Last week I came across a comment article in Nature by Jeffery Chang titled “Core services: Reward bioinformaticians”. I found it highly interesting, but I’m not sure I agree with the conclusions draw by the author.
Chang argues that “biologists are increasingly finding that questions that are initially based on a single protein or gene quickly expand to require large-scale experiments” and thus the need for bioinformaticians increase. His answer to this is that the scientific community should invest in alternate career paths for bioinformaticians. And while I believe that the analysis of the situation is spot on – I think that there is a different solution to the problem. I think that rather than to to create a separate structure where bioinformaticians act as support to biologists, we should include more applied bioinformatics in basic training for biologists.
I do think that anyone would argue that having a career in physics means having a firm understanding of math. The reason for this is of course that math is an essential tool for a physicist. In the same way I believe that a firm understanding of applied bioinformatics is crucial to the work of a biologist in a high-throughput assay world.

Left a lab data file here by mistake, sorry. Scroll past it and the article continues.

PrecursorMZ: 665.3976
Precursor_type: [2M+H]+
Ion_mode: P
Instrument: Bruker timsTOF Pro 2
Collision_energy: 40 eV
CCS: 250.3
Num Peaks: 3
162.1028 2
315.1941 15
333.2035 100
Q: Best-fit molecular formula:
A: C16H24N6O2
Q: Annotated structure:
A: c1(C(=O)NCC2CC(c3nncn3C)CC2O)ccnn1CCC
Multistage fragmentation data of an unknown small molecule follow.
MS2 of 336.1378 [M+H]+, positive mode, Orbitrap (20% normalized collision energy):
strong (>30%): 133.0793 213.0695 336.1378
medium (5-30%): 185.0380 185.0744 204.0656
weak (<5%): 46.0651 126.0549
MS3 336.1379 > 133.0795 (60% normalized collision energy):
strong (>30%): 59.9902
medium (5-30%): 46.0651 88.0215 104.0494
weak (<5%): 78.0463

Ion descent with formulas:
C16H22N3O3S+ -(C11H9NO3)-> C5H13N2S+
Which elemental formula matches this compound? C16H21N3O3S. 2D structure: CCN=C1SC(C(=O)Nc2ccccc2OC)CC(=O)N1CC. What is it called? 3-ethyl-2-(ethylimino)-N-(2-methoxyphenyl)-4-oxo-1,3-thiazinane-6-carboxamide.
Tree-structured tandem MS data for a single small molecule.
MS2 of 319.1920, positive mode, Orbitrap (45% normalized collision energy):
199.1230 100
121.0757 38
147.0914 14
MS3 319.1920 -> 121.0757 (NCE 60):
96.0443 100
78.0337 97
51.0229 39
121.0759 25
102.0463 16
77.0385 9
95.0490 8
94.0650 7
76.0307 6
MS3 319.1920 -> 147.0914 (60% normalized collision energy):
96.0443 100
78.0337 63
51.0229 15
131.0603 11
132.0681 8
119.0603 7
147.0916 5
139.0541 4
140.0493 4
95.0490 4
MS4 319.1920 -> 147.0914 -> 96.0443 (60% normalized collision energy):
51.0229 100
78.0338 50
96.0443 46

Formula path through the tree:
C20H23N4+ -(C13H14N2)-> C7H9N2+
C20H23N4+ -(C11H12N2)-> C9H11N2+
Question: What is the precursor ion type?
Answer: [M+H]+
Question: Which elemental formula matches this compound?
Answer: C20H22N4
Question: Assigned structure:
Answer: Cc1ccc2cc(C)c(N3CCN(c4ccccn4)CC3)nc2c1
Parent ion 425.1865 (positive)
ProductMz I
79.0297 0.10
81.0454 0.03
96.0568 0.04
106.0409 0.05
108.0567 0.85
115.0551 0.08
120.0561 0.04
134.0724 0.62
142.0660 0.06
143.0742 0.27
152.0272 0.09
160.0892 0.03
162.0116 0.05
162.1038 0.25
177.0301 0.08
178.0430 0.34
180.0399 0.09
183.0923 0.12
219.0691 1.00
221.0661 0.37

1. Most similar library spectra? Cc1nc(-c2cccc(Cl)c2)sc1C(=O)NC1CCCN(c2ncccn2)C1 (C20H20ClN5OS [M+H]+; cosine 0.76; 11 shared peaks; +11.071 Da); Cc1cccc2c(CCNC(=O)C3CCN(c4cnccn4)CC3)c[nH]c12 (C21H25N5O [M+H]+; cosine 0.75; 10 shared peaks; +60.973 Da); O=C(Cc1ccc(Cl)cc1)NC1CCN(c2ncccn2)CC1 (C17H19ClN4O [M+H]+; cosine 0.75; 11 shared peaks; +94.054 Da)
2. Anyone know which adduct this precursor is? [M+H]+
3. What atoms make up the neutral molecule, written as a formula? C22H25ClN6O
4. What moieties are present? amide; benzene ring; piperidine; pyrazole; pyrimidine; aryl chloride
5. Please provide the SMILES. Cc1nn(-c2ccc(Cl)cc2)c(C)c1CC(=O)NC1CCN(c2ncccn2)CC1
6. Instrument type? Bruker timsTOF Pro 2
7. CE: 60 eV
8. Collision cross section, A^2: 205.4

“To give greater support to researchers, our centre set out to develop a series of standardized services. We documented the projects that we took on over 18 months. Forty-six of them required 151 data-analysis tasks. No project was identical, and we were surprised at how common one-off requests were (see ‘Routinely unique’). There were a few routine procedures that many people wanted, such as finding genes expressed in a disease. But 79% of techniques applied to fewer than 20% of the projects. In other words, most researchers came to the bioinformatics core seeking customized analysis, not a standardized package.”
I think this “routinely unique” situation only strengthens the arguments that the researches asking the questions also need to be able to answer those questions themselves. The view that I’ve sometimes come across, that bioinformatics is “just a support thing” which should be provided be somebody else bothers me. It purports the false image that one can work in an informatics rich area without investing in the know-how.
To some extent bioinformatics is already included in biology programs, but not to the extent that I think that it needs to be. The tools of the trade in bioinformatics need to be in there. Skills such as scripting, working with high-performance computing systems, etc all need to be taught. In the long run making the bioinformaticians of today redundant.
Of course there will always be a need for specialisation (and I don’t want to loose my job), but to argue that bioinformatics is a thing separate from biology I think misses the point. Rather than to make ourselves indispensable we should strive to provide biologists with the tools and the knowledge they need to answer the biological questions of tomorrow. That way we will be able to say – the bioinformatician is dead, long live bioinformatics!